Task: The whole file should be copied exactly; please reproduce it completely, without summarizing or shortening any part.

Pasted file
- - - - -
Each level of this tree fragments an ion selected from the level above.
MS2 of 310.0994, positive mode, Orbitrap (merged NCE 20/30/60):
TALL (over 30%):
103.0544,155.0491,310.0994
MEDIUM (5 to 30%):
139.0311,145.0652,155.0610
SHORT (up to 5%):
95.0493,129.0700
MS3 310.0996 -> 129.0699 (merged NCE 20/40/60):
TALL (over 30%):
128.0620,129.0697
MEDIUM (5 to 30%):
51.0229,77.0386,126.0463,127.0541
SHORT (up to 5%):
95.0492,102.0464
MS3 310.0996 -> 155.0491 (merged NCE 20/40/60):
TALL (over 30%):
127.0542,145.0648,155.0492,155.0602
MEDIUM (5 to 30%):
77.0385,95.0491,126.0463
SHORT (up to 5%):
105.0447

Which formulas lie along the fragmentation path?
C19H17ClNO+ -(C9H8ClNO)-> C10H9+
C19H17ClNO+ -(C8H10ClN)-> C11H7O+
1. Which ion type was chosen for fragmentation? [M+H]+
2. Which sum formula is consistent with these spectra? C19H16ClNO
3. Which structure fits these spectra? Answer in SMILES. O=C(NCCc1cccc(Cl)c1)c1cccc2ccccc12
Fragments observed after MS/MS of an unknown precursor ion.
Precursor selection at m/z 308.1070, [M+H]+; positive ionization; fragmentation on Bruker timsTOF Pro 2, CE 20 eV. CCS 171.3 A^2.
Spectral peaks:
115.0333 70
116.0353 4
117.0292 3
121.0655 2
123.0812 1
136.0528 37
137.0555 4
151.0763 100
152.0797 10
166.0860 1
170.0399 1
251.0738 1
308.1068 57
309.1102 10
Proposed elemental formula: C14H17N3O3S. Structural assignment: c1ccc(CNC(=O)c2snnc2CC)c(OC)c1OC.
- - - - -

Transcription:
Each level of this tree fragments an ion selected from the level above.
MS2 of 310.0994, positive mode, Orbitrap (merged NCE 20/30/60):
TALL (over 30%):
103.0544,155.0491,310.0994
MEDIUM (5 to 30%):
139.0311,145.0652,155.0610
SHORT (up to 5%):
95.0493,129.0700
MS3 310.0996 -> 129.0699 (merged NCE 20/40/60):
TALL (over 30%):
128.0620,129.0697
MEDIUM (5 to 30%):
51.0229,77.0386,126.0463,127.0541
SHORT (up to 5%):
95.0492,102.0464
MS3 310.0996 -> 155.0491 (merged NCE 20/40/60):
TALL (over 30%):
127.0542,145.0648,155.0492,155.0602
MEDIUM (5 to 30%):
77.0385,95.0491,126.0463
SHORT (up to 5%):
105.0447

Which formulas lie along the fragmentation path?
C19H17ClNO+ -(C9H8ClNO)-> C10H9+
C19H17ClNO+ -(C8H10ClN)-> C11H7O+
1. Which ion type was chosen for fragmentation? [M+H]+
2. Which sum formula is consistent with these spectra? C19H16ClNO
3. Which structure fits these spectra? Answer in SMILES. O=C(NCCc1cccc(Cl)c1)c1cccc2ccccc12
Fragments observed after MS/MS of an unknown precursor ion.
Precursor selection at m/z 308.1070, [M+H]+; positive ionization; fragmentation on Bruker timsTOF Pro 2, CE 20 eV. CCS 171.3 A^2.
Spectral peaks:
115.0333 70
116.0353 4
117.0292 3
121.0655 2
123.0812 1
136.0528 37
137.0555 4
151.0763 100
152.0797 10
166.0860 1
170.0399 1
251.0738 1
308.1068 57
309.1102 10
Proposed elemental formula: C14H17N3O3S. Structural assignment: c1ccc(CNC(=O)c2snnc2CC)c(OC)c1OC.